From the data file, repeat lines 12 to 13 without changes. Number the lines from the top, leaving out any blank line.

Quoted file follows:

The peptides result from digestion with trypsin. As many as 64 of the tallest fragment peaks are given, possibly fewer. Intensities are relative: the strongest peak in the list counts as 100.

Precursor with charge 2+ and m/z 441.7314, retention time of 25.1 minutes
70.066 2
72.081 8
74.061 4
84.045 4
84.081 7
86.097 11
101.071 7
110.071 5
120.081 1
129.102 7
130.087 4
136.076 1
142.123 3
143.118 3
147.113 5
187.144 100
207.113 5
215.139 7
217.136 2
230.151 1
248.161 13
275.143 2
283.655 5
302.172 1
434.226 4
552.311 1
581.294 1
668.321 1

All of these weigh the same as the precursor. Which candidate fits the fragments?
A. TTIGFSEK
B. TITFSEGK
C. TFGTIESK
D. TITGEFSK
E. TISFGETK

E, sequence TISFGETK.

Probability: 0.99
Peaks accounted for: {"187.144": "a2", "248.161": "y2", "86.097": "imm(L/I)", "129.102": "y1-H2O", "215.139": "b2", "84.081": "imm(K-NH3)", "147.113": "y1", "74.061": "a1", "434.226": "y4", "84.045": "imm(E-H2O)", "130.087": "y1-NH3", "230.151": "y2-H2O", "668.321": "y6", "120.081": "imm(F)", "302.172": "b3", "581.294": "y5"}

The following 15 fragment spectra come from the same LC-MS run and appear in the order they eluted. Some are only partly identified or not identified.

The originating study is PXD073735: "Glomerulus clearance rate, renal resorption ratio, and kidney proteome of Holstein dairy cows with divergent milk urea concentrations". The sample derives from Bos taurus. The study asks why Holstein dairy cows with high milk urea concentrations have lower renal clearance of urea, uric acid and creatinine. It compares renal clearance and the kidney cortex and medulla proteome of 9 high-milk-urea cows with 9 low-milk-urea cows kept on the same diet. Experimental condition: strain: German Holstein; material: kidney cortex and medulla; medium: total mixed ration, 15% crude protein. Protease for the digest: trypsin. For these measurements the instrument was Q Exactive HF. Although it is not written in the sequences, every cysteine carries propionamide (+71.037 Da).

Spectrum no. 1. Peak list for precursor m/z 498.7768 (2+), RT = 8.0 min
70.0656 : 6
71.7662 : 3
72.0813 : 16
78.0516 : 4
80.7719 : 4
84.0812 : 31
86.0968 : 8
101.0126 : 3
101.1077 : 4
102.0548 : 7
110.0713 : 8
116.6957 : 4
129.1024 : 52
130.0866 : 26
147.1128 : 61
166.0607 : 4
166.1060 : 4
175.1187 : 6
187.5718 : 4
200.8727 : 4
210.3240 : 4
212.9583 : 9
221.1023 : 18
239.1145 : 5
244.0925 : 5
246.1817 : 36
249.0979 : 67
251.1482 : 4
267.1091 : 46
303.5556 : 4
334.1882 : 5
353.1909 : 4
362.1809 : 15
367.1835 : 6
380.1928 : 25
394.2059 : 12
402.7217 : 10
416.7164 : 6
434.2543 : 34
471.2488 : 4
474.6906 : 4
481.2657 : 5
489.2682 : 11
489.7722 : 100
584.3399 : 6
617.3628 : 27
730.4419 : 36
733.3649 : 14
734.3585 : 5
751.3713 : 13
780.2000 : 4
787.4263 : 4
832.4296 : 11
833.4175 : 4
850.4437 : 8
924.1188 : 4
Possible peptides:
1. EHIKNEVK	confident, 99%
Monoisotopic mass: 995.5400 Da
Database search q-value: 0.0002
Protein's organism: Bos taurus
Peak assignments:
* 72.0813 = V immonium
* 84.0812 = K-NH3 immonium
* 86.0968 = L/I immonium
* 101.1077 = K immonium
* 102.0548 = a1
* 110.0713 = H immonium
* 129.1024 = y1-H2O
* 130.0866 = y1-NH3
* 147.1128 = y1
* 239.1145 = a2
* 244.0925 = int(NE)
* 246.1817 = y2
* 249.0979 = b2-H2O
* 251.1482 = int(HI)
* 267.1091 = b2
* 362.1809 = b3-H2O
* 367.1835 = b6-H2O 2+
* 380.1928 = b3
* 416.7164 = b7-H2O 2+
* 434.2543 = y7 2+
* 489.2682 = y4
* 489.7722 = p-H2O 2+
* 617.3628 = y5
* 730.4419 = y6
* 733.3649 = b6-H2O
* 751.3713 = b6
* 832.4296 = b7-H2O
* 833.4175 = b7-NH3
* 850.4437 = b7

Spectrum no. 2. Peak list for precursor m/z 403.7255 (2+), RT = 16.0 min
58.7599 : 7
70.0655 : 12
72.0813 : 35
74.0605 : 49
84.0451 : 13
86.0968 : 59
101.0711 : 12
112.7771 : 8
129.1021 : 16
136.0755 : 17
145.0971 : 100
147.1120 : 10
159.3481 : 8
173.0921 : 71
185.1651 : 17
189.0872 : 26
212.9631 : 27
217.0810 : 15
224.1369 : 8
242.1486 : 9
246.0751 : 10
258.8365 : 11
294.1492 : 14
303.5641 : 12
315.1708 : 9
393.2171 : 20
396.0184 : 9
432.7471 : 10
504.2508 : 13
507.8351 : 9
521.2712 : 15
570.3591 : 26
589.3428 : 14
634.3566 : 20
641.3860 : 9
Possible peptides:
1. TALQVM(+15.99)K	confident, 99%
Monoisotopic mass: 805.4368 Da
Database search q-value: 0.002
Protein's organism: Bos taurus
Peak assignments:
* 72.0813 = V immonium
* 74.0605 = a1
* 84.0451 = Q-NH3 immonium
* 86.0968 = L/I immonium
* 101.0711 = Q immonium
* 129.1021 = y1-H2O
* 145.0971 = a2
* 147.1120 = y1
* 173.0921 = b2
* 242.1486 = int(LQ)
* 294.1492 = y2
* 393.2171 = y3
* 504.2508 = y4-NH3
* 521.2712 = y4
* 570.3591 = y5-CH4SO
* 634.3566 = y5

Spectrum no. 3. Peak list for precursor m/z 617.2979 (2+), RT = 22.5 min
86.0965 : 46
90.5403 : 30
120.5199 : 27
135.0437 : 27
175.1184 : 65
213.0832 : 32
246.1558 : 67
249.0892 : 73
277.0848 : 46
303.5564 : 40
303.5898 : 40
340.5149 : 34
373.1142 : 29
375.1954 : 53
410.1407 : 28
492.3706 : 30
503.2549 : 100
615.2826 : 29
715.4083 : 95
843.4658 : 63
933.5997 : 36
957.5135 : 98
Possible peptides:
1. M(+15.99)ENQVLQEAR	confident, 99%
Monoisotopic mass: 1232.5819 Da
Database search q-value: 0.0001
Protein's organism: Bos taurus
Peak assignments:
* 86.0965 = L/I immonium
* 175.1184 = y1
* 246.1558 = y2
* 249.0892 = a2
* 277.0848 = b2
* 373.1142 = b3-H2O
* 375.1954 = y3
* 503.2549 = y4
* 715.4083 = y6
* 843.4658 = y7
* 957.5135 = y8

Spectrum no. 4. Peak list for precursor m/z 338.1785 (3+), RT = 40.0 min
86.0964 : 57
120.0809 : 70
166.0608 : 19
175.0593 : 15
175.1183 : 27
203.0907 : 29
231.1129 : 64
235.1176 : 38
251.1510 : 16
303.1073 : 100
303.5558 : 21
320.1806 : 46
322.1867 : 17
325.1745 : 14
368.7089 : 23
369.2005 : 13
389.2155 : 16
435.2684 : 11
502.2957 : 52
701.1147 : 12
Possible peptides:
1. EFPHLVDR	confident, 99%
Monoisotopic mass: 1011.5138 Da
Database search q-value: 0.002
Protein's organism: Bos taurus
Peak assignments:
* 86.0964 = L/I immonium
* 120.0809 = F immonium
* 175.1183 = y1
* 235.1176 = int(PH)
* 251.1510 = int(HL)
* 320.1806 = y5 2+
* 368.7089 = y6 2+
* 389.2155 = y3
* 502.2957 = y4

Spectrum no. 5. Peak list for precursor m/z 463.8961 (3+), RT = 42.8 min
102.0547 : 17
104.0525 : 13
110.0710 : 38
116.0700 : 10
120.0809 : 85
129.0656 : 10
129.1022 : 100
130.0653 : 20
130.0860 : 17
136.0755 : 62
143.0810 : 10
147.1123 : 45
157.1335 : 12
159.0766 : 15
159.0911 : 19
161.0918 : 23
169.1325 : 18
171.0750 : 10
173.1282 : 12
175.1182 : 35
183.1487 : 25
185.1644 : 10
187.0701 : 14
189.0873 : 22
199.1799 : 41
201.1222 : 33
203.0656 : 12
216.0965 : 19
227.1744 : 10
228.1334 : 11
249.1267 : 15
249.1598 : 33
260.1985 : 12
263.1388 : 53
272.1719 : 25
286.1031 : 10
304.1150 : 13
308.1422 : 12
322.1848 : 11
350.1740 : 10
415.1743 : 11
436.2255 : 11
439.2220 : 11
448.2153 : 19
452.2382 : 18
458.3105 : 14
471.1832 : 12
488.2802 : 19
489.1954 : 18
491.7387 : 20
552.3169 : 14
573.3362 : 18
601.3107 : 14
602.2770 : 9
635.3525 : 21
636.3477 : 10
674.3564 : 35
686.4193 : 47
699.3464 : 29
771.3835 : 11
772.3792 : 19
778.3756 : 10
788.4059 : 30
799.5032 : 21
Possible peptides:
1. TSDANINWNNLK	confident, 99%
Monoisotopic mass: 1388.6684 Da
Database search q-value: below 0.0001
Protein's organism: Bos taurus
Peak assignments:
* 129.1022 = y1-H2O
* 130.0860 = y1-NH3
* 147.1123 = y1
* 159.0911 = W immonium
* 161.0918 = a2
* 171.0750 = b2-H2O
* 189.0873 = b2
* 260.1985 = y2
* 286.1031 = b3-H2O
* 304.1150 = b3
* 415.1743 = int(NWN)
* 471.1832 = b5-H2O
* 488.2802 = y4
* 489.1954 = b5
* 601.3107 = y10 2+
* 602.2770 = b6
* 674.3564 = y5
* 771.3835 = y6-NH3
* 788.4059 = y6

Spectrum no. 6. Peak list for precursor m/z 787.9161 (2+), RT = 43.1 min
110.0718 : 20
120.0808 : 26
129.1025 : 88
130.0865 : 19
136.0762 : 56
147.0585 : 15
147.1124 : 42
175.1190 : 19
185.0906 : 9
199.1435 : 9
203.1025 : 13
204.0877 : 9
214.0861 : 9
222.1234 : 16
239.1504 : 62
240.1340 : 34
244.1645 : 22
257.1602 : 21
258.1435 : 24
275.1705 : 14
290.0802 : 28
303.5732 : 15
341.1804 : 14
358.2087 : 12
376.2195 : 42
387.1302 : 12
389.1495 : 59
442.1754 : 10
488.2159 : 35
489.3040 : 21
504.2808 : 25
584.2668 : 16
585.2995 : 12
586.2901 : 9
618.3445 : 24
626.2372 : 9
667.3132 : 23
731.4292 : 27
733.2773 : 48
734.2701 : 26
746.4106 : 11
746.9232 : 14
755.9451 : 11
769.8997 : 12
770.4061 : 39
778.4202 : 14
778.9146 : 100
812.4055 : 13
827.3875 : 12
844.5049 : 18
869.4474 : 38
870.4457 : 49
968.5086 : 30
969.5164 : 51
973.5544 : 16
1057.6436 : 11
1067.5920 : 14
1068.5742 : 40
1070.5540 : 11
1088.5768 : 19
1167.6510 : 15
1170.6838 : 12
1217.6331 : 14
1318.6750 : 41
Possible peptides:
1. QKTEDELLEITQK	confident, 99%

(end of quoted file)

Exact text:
129.102 7
130.087 4